The protagonist in My Name Is Khan is shown to be a devout Muslim who continually chants his prayers, who donates handsomely to the 9/11 victim fund because that’s what a true Muslim would or should do. He opposes the justifications for a violent jihad – not because he’s a good human being, but because he’s a good Muslim (who happens to disagree with a nascent terrorist organization’s leader’s interpretation of a Koranic/Biblical story).

This reminds me of the classic example of a presupposition/trick question: “Are you still beating your wife?” If the respondent answers yes or no he’s admitting that he had beaten his wife in the past. Similarly, “Are Muslims bad people?” question presupposes that the humanity can be preeminently classified into discrete and distinct groups and defined based on religion… that the world can be seen (and analyzed) not as a collection of people, but as a federation of religions and civilizations.    

While Islamist militants have good reason to deny all the identities of Muslims other than that of Islamic faith, it is not at all clear why those who want to resist that militancy also have to rely so much on the interpretation and exegesis of Islam, rather than drawing on the many other identities that Muslims also have. [From Identity and Violence, Amartya Sen]

What the makers of My Name Is Khan failed to understand is: the problem is not that of incorrect attribution, but that of monoculturalism (i.e. civilizational or religious partitioning that confines human beings into “little boxes”) and disregard of individual identities at the behest of a group identity.

Divine Justice?

The idiotic claims from televangelist Pat Robertson — that the earthquake in Haiti may be a blessing in disguise and is a result of the pact the Haitians made long time ago with Satan to help them against French imperialists (video link) — reminds me of a similar speech made by Gandhi in 1934 to the victims of earthquake in rural Bihar.

On 15th January 1934, a colossal earthquake hit Bihar […] The death toll was estimated at twenty thousand. Gandhi visited Bihar in March and spoke to the bereaved, destitute and homeless people. The earthquake, he told them, “is a chastisement of your sins.” And the particular sin that he had in mind was the enforcement of untouchability.

Even Gandhi’s closest supporters were horrified. The victims of the earthquake had included poor as well as rich […] But Gandhi was explicitly blaming the victims, appropriating a terrible disaster to promote his own religious ideas. Nehru, who had been helping the relief efforts in Bihar, read Gandhi’s remarks “with a great shock”. But the most effective refutation came from Rabindranath Tagore, long one of the Mahatma’s greatest advocates. Tagore argued caustically that this supposedly “divine” justice, if such it was, constituted the least just form of punishment imaginable. [From Indian Summer, Tunzelmann]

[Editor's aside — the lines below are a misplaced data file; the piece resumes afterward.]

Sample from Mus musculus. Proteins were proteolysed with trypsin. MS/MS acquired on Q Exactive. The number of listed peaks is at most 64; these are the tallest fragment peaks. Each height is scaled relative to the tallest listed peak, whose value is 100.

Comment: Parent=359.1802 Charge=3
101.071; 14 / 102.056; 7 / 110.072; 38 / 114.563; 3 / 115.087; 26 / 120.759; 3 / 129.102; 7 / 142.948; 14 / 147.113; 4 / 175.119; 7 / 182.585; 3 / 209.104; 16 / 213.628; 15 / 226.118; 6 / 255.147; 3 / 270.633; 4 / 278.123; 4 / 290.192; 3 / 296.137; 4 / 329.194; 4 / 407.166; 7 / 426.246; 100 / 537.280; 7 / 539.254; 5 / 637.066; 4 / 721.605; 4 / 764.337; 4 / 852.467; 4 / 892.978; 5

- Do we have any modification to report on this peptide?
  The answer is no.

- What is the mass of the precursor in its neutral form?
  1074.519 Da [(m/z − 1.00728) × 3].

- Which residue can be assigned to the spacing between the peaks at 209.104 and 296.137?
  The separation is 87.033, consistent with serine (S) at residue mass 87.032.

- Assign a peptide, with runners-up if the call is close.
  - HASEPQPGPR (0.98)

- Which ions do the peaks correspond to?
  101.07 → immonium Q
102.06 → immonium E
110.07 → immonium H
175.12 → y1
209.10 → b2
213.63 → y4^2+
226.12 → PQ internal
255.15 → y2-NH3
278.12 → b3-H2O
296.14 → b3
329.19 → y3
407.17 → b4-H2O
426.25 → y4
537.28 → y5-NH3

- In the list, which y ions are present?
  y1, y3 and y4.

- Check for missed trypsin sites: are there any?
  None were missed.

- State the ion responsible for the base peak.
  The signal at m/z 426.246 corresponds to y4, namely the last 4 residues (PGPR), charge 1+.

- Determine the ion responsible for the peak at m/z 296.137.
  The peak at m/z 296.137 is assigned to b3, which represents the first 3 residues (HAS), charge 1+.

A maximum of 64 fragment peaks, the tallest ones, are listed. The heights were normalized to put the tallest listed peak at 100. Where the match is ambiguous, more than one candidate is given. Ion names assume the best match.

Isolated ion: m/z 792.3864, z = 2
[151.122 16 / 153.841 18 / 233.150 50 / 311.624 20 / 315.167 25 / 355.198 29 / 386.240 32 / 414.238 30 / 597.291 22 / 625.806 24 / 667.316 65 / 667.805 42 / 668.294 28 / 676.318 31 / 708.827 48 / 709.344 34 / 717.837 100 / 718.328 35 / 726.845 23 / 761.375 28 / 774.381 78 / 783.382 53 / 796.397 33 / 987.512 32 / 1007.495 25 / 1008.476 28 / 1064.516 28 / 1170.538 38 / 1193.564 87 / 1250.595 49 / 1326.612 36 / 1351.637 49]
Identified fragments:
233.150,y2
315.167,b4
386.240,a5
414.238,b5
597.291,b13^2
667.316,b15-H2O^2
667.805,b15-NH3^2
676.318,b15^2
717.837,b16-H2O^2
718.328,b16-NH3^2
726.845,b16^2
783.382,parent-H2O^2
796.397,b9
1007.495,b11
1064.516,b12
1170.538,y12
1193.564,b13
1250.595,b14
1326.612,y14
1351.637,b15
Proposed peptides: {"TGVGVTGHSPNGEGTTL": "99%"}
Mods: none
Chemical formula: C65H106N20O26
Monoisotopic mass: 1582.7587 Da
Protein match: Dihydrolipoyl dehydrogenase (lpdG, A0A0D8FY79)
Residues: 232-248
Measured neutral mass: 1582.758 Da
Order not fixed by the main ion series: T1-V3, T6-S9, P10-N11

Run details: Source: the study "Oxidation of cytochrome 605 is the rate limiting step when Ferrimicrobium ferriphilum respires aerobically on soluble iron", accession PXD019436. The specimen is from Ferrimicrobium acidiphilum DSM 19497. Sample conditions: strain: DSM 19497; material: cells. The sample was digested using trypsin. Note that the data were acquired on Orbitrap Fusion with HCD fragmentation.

Behind these types of – possibly noble yet misleading and plain wrong – claims lie the fundamental tenets of religion(s) that demand and propagate the need for a greater (divine) purpose of life and events. Once you give in to the belief that our existence in this world (and the existence of this universe) has a purpose; and explanation that is anything other than natural and rational, you’re in for a whole lot of nonsensical, unscientific, and dogmatic convictions (like God punishes you for your sins etc.) Here’s a passage from an article on Slate by Hitchen:

Earthquakes and tsunamis are to be expected and can even to some degree be anticipated. It’s idiotic to ask whose fault it is. The Earth’s thin shell was quaking and cracking millions of years before human sinners evolved, and it will still be wrenched and convulsed long after we are gone. These geological dislocations have no human-behavioral cause. The believers should relax; no educated person is going to ask their numerous gods “why” such disasters occur. A fault is not the same as a sin.

However, the believers can resist anything except temptation. Where would they be if such important and frightening things had natural and rational explanations?

Indeed, where would they be?

Repurcussions of Uncertainty

In a brief interview with the Economist magazine, Farzana Shaikh, the author of Making Sense of Pakistan, talks about the root causes of current problems in Pakistan. According to her, while the proximate cause of the current mess is the process of State Islamization, emphasized by Zia ul Haq in the 80’s, the ultimate cause lies in the early 1900’s, when there was a widespread feeling among Muslims to somehow purge the South Asian Islam of its local influences — an emphasis to bring out its pristine qualities that were judged to have been corrupt. This mentality left deep marks on the idea and state of Pakistan, as it has been, rather unsuccessfully, trying to project the “legalistic” interpretation of Islam since its birth in 1947.